How e-commerce can help high street retailers improve their business

Business Insights

By Dan Whytock, Founder and Managing Director of

The Internet is often blamed for the problems for high street retailers as more people order goods from the comfort of home. However, this is a misunderstanding of how digital works in the retail environment.

We should be looking at how the Internet can be used to breathe new life into UK high streets and save established brands, as well as champion smaller, independent retailers.

Understanding the reasons why customers have, and will continue, to choose to shop online, and how bricks and mortar still play a role in the shopping experience, is the key to creating a strategy that gives customers the best of all worlds.

Understanding E-Commerce

People choose e-commerce for choice and convenience. Even when they decide to go to the high street many will have researched online first.

Click and collect buying is increasingly popular; over half of shoppers preferred in store click-collect to make a quick purchase without paying extra delivery charges, or waiting in for a courier, as reported by a 2018 E-Commerce Foundation study on UK E-commerce.

However, almost half of UK independent retailers still don’t have a selling presence online.

They need to find an e-commerce solution that is low cost and low risk, and which is technologically simple and comes with access to expert support if needed.

High street retailers must not ignore e-commerce - it’s here to stay and will continue to dominate, though there are signs of a return to physical high street shopping.

According to the same E-Commerce Foundation study, 93% of online consumers stated they also shop in physical stores, compared to 90% in 2016. 82% of Generation Y are omni-channel shoppers. More people seem to be realising the limitations of online shopping, and that face-to-face interactions can be part of a great buying experience.

Ethical and environmental concerns are also driving consumers to change their shopping habits both online and off; ‘near me’ searches have doubled year-on-year since 2015. Consumers online are also still very loyal to local UK based sellers, with 93% of online purchases in 2017 by UK dwellers coming from UK sellers compared to 31% from EU countries.

How High Street retailers can harness the Internet in 2019

· Finding a niche online

A strong online presence can boost visits to the high street by giving consumers the ability to search by location and the option of click and collect.

For many sellers, Amazon and eBay etc. provide a new revenue stream.However, smaller bricks and mortar boutique retailers are likely to get lost on huge marketplaces that include online-only sellers selling thousands of products. Using specialised online marketplaces such as Etsy can help smaller sellers stand out and are more cost-effective for smaller budgets. Another niche marketplace is, which focuses specifically on independent bricks and mortar retailers, allowing retailers to create or integrate existing product inventories quickly with easily. The site also offers extra-traffic activities such as discounted Google advertising to attract a wider audience.

· Enhance bricks and mortar service for the digital age

A positive in-store experience promoting and integrating its digital channels well will encourage customers to use that retailer for their next online purchase. Larger retailers e.g. John Lewis and Apple Stores use their shops more like showrooms, providing customers with the opportunity to touch, feel and try out their products, and extra customer service offerings including technical support, personal shopping and home design services. Smaller independent retailers can easily adopt this approach and provide customers with expertise-focused extras that support and enhance the online shopping experience.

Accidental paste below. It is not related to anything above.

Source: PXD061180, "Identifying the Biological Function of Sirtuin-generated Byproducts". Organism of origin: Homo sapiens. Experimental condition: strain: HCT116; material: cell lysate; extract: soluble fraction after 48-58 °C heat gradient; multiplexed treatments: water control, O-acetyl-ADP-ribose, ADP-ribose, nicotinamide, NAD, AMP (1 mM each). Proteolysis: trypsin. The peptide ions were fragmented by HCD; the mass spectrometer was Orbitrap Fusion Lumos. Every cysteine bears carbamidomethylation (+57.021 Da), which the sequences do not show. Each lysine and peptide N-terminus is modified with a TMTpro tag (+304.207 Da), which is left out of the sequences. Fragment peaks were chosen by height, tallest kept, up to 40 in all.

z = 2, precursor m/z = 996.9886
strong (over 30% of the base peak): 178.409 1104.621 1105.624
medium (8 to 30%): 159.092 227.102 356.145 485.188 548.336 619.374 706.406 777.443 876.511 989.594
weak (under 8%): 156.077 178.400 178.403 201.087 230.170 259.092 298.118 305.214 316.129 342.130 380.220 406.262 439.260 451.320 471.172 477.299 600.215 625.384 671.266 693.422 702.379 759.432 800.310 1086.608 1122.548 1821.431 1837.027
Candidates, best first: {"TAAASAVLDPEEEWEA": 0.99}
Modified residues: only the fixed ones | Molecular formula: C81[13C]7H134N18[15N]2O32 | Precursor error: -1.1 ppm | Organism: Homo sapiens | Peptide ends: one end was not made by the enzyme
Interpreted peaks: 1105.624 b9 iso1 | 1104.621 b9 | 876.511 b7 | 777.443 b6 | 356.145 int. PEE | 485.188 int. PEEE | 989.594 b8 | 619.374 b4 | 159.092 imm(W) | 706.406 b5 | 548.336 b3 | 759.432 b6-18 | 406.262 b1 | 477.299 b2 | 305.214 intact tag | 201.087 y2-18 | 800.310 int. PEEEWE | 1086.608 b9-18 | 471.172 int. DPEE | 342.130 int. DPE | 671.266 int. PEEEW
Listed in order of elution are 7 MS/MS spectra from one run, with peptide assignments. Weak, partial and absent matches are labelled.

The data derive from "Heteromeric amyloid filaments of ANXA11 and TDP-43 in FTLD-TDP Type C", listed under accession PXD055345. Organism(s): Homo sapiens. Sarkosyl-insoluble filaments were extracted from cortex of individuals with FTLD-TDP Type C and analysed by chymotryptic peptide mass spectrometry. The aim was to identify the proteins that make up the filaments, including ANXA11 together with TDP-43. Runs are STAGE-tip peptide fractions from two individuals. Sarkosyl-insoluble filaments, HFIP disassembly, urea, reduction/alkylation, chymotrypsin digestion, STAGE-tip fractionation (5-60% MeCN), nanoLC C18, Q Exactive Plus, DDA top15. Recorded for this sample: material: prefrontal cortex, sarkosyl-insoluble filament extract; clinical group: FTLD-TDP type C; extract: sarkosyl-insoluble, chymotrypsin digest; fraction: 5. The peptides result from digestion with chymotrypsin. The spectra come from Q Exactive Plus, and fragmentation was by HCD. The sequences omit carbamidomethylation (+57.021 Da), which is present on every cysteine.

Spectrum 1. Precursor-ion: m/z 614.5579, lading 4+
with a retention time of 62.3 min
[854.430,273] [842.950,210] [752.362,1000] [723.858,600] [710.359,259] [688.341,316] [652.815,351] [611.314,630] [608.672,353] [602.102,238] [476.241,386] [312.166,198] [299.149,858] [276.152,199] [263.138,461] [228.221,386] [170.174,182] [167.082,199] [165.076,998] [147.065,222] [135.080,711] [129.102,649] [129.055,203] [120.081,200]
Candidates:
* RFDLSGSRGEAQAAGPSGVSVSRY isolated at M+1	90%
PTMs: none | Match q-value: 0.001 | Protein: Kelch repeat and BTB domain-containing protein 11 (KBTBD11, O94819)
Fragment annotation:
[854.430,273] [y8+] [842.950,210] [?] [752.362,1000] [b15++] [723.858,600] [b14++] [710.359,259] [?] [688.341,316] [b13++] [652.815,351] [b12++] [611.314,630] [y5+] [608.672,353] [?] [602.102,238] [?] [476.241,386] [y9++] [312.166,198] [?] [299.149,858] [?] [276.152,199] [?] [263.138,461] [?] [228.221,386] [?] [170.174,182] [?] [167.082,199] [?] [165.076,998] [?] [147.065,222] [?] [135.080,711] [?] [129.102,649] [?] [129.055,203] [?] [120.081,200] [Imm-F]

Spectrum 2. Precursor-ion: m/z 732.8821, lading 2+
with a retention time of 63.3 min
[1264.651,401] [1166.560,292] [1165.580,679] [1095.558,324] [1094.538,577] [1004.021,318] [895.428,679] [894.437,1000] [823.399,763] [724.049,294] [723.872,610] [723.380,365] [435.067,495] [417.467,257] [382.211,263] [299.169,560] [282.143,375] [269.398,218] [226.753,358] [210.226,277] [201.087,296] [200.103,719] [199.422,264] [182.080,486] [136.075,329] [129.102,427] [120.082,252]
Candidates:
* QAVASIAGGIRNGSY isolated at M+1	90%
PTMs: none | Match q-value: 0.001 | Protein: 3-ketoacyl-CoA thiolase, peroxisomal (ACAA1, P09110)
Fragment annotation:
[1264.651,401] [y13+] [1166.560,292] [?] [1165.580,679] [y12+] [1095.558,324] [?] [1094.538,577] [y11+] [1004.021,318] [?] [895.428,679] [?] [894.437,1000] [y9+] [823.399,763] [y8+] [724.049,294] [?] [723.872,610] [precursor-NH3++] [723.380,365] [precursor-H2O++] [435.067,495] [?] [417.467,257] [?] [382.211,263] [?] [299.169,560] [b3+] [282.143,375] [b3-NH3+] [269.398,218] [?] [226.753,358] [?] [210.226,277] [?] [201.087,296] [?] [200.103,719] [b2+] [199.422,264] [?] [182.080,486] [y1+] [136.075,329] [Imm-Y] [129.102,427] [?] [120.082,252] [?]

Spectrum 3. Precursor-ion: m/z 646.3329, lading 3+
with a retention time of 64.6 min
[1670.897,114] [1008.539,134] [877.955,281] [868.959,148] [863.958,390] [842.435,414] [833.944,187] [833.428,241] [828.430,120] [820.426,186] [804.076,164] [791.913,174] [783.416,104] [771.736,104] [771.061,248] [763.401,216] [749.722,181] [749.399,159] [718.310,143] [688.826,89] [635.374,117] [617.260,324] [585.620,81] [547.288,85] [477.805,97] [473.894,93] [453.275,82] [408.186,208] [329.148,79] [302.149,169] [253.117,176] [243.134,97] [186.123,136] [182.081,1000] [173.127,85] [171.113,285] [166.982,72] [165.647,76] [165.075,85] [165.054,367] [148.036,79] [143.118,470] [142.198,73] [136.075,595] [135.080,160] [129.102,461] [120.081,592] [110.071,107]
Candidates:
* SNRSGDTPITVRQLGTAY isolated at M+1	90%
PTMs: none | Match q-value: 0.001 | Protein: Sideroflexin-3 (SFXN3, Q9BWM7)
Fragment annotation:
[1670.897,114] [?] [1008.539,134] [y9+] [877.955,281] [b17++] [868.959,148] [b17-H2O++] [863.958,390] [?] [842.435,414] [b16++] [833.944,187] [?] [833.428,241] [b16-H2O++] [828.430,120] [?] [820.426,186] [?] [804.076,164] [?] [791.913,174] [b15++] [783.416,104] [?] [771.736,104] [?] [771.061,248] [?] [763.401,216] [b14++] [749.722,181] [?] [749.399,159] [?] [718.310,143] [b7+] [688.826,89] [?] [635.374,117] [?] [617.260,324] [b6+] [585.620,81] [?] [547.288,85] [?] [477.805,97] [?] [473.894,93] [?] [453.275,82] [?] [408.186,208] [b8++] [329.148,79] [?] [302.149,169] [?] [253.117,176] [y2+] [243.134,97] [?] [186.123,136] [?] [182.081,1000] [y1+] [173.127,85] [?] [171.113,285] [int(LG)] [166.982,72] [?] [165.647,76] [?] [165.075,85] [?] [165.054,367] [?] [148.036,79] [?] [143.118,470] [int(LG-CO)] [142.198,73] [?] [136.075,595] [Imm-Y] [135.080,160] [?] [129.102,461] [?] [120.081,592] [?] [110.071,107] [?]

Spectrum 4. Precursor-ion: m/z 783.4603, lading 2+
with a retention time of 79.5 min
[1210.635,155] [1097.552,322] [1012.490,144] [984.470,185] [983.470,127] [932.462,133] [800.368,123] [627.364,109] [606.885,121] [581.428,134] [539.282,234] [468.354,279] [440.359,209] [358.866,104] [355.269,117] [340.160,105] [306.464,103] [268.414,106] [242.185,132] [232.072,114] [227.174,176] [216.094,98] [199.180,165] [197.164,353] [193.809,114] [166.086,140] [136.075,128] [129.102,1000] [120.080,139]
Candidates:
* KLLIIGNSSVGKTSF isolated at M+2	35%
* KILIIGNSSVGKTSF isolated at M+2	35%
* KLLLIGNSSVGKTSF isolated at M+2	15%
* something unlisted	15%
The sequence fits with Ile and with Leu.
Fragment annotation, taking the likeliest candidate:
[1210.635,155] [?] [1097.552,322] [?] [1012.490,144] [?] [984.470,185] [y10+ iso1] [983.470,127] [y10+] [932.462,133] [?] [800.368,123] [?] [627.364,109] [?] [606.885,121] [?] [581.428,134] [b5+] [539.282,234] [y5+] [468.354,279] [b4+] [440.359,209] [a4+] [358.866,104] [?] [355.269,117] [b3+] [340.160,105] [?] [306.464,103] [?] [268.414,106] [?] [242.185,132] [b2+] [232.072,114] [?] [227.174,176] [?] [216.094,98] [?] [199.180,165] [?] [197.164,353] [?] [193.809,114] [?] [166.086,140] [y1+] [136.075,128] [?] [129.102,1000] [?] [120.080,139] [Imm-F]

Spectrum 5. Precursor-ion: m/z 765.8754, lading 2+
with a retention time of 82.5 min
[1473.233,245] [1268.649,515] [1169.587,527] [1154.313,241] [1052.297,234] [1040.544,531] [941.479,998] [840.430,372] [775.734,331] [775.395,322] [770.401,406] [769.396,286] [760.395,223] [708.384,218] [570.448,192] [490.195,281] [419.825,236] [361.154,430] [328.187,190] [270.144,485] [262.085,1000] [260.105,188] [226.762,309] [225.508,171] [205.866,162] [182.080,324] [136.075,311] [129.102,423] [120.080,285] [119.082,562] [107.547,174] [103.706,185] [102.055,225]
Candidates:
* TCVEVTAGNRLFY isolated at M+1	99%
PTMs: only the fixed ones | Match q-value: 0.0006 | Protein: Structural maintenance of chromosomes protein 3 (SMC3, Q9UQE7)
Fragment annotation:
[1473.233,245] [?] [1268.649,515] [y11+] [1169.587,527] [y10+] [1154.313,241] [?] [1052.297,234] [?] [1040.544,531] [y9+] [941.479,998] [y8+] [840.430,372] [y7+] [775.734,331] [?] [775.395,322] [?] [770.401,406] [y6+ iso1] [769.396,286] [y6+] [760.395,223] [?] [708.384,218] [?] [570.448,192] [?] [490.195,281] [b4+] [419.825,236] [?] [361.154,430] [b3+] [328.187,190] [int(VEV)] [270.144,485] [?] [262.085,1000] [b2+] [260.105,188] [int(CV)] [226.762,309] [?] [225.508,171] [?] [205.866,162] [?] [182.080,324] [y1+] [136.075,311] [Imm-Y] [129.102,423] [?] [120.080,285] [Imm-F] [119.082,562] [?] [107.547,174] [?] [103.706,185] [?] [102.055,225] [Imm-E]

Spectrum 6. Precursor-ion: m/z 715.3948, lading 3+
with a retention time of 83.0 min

· Use online data to better understand customers

Websites, e-commerce channels and social media are not just opportunities to promote to a wider audience, they are a means to interact and study the shopping and buying behaviours of customers to help tailor both in-store service and online offering. Social media is the most cost-effective way to conduct valuable market research and behaviour studies - retailers can analyse page analytics and activity patterns, the types of posts followers respond to, conduct polls on customer likes and dislikes, and keep an eye on their competitors.

Digital help retailers strengthen the relationships they have with their customers - and it doesn’t have to cost the earth. With easier, more affordable access to e-commerce, the high street can be saved and thrive in the future.


Dan Whytock is Managing Director of – a free to join, low commission online marketplace on a mission to save the UK’s high streets. hosts millions of products that were previously unavailable online, with seamless managed services for UK independent high street shops, allowing sellers to create or integrate their online presence easily and seamlessly with total service support, saving retailers on time and costs traditionally associated with establishing a visible online presence.







Inflation at 2.4% means they are expected to be hit by a £186m increase in business rates

The Royal Mail 2017 Research on Online Marketplaces found…

According to an E-Commerce Foundation report on UK E-commerce in 2018…

Ethical and environmental concerns are also beginning to drive consumers to change their shopping habits.

Near me searches have doubled year-on-year since 2015 (Full data Crunchbase and Google trends)